Early excavation efforts were focused on the northern side of the highway, but this changed in 1966 when two Monash University researchers, a student and his supervisor, gained permission to dig on the southern side. Substantial digs followed in 1966, ’67 and ’68.
The site also drew the attention of keen amateurs, including a senior accountant with the SEC, Peter Duncan.
Stephen said Duncan “became so fascinated with the Koonwarra site that his contributions to the collecting efforts there remain unparalleled”.
Among the many scientifically noteworthy reports to come from the site was that of a horseshoe crab found by Korumburra High School student James McQueen. Although James found the fossil on March 21, 1962, his discovery wasn’t reported by National Museum of Victoria until 1971.
The schoolboy enthusiast was rewarded when the horseshoe crab was named Victalimulus mcqueeni.
Following the initial excitement of the 1960s, dedicated digs were conducted in 1981 and in April 2013 with the last palaeontological excavation taking place in March 2018.
Stephen Poropat wrote about that final dig, a week-long expedition where the focus was collecting blocks of Koonwarra rock for Computed Tomography (CT) and synchroton scanning, in Dinosaur Dreaming 2018 Field Report.
“The hope was that fossils preserved within the rock would be visible in the scan data. This would mean that we could remove large slabs of rock from the site, then scan them at a hospital or the Australian Synchrotron to determine how carefully they should be broken up, if at all,” he wrote.
The team arrived to find the site “hideously overgrown” and faced the prospect of pulling plants by hand and shoveling dirt just to reach the deposit.
“We were all relieved when Gary Wallis, a geologist who had prospected at Koonwarra back in the 1960s and 1970s, joined the team with his tractor. What would otherwise have taken the team a day was achieved in less than an hour.”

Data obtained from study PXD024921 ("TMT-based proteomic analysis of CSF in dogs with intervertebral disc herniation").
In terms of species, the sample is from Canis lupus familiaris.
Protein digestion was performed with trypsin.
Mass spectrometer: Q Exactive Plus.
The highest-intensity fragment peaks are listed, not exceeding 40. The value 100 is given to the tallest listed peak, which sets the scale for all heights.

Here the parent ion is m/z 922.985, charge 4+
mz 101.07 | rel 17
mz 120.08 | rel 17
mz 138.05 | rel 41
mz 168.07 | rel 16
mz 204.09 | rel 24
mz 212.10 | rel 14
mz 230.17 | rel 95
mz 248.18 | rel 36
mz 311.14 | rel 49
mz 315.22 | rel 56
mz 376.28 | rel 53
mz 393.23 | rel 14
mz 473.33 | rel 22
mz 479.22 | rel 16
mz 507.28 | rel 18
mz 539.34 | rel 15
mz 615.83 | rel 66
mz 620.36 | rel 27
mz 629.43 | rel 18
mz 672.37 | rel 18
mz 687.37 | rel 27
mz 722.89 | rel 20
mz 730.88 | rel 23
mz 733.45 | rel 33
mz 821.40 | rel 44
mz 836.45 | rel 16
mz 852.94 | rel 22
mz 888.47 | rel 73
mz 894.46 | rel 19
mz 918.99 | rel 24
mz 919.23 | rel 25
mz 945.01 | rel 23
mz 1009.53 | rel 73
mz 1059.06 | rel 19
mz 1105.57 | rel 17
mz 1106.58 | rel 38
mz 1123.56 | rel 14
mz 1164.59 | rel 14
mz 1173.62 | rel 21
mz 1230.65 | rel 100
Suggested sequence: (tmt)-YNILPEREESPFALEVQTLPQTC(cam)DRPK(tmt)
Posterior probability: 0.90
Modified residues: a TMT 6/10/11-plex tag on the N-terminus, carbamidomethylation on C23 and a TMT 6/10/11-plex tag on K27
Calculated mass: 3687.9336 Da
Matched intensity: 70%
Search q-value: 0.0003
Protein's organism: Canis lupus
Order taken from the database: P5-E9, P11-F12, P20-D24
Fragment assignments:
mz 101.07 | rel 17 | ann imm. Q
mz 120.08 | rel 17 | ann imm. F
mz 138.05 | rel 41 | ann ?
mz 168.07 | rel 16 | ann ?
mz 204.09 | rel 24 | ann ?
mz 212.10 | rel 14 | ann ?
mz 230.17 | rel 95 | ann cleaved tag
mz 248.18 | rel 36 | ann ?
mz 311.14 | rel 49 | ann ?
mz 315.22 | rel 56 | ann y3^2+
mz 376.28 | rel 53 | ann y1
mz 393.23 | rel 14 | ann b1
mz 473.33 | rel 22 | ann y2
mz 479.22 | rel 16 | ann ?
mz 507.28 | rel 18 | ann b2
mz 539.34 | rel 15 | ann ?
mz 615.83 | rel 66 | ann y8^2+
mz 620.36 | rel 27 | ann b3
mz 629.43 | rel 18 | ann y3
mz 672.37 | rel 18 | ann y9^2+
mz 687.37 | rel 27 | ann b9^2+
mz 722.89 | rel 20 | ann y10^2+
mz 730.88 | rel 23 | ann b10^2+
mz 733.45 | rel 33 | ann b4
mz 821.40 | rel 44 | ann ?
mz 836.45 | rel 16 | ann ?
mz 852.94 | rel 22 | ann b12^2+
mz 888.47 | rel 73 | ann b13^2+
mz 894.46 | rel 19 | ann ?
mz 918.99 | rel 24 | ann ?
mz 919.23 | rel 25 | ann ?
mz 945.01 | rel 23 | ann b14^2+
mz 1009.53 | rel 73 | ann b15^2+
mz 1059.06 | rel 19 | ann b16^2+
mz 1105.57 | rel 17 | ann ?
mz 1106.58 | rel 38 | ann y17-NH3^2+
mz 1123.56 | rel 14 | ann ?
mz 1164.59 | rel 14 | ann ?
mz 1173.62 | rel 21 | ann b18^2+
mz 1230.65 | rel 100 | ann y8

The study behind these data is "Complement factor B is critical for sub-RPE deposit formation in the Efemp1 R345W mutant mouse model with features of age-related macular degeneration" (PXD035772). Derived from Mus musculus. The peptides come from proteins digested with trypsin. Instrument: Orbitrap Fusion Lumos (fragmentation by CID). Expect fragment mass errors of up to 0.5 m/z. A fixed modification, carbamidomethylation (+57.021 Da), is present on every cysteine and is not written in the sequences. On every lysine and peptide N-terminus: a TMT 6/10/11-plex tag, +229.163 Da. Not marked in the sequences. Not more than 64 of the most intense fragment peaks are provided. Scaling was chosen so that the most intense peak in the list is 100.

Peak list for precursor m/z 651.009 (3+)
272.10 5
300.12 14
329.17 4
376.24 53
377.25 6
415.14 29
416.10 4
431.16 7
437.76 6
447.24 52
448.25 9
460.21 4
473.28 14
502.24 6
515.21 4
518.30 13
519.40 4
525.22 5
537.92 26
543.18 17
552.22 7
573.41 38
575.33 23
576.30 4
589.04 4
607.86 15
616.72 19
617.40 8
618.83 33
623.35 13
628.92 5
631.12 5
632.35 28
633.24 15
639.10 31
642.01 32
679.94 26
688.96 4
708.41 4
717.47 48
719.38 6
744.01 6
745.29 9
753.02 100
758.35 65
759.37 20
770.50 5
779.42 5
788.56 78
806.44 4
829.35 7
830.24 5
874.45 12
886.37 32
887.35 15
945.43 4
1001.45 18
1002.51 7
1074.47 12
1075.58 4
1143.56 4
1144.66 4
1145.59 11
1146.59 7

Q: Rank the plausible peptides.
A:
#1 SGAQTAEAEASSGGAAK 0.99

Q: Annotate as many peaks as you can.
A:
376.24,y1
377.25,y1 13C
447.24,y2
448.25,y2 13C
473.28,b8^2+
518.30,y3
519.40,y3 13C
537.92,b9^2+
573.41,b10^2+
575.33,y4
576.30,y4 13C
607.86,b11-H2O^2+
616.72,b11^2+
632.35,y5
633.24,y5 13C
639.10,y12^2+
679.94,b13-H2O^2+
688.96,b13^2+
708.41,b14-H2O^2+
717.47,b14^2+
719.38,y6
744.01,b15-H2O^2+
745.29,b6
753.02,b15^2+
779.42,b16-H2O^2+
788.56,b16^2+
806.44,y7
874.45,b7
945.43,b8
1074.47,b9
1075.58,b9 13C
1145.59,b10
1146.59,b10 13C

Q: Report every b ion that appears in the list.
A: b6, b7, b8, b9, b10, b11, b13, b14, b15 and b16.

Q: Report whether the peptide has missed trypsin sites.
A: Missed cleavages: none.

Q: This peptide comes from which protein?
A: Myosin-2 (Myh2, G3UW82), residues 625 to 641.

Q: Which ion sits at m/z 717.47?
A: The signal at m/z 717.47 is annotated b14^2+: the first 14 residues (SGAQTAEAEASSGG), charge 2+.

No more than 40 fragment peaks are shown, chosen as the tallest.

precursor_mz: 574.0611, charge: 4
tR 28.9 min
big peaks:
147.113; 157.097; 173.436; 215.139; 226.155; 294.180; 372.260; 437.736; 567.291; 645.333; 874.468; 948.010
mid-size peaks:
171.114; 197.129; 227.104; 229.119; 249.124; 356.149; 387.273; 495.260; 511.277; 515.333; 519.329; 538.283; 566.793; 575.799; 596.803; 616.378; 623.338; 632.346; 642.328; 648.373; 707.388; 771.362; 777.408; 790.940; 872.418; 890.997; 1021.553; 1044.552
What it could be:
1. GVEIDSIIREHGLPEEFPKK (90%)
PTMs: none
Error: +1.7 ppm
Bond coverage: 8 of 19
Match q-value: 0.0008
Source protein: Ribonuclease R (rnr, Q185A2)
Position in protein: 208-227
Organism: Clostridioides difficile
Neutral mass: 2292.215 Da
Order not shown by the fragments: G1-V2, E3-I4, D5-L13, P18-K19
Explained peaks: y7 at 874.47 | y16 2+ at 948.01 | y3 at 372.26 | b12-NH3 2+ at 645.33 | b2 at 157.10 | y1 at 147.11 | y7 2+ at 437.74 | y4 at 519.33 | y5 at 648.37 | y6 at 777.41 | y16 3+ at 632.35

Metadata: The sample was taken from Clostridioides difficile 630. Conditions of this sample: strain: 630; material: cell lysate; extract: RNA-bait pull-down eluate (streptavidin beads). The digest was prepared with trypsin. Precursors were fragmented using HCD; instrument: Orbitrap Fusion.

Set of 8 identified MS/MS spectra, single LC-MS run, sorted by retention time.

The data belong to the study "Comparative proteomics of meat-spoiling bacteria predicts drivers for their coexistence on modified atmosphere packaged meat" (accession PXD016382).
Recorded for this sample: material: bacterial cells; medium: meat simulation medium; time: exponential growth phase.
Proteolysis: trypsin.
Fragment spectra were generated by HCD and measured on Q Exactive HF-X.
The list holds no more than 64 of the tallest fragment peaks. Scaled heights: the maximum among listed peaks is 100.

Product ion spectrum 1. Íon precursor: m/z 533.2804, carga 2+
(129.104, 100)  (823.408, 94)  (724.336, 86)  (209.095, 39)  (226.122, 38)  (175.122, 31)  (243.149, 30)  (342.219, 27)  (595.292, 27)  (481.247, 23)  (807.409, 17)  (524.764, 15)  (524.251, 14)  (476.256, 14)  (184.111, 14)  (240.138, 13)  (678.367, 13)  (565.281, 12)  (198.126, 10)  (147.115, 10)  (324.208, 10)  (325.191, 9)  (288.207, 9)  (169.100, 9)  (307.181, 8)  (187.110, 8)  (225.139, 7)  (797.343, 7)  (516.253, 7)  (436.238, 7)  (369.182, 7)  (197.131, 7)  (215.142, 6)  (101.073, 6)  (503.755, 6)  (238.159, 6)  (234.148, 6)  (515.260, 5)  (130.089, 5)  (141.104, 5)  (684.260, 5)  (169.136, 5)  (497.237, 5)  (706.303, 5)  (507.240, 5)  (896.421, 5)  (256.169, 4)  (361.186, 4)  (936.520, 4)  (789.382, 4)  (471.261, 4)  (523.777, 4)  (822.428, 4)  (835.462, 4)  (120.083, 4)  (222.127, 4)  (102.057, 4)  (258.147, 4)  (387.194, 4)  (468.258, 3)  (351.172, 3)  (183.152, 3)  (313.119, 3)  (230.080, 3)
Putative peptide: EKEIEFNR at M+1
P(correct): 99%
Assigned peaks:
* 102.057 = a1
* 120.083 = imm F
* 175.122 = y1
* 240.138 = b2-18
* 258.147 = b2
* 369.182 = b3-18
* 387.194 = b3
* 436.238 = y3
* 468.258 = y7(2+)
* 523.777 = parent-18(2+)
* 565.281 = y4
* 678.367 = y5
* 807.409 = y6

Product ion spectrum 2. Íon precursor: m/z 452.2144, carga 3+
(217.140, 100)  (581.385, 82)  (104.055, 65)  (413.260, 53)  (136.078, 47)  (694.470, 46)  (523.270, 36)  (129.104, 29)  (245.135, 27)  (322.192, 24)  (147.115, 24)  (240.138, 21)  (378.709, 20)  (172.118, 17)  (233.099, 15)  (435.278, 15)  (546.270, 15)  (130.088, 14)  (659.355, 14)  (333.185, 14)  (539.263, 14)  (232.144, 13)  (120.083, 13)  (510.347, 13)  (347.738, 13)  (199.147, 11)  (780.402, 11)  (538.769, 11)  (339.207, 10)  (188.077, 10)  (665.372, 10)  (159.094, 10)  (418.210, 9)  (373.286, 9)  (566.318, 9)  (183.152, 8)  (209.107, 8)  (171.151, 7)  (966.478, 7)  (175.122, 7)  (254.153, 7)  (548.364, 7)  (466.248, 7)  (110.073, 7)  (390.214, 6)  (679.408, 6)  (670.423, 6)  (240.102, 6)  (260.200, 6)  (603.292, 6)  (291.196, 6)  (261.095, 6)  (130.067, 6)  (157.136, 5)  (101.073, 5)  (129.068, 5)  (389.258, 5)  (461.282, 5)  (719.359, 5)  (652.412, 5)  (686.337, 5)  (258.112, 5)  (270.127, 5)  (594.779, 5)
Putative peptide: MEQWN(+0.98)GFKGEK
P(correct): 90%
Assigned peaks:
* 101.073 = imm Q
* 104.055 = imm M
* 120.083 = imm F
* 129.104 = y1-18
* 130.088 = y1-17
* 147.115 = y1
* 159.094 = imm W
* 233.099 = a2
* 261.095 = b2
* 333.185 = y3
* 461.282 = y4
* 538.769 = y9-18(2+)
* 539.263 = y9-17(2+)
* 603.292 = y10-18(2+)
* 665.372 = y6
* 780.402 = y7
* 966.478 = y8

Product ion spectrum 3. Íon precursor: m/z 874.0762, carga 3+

The plan was to remove 30-50 blocks, each about 10-15 centimetres deep and about the size of an A4 piece of paper, however, getting the blocks out “proved to be extremely difficult” and the dig resulted in just one block.
“Unfortunately … neither scanning mode revealed anything within the rocks, nor at the surface, even when a fish, feather, plant or invertebrate was easily visible,” Stephen wrote.
There are no current plans for future digs but that could change.
Stephen wrote after the 2018 dig that one potential fossil site identified was so close to the current highway that it was unsafe to work.
“However, it is on a section of that road that will be bypassed by the realignment of the highway,” he said.
“When that occurs in a few years’ time then we should make a major effort to test that locality for its fossil potential.”
With those highway works now underway, paleontologists are watching closely, with high hopes.
Bunurong Coast Education’s education officer Mike Cleeland has been engaged as the geological/palaeontological advisor for the roadworks.
He said any fossil-rich rock found during the works would be stockpiled offsite so museum and university-based experts could examine it closely for any significant fossils.
Read more about Stephen Poropat and the Koonwarra Fossil Bed at https://stephenporopat.weebly.com/uploads/2/4/4/2/24423511/poropat_2018_return_to_koonwarra.pdf.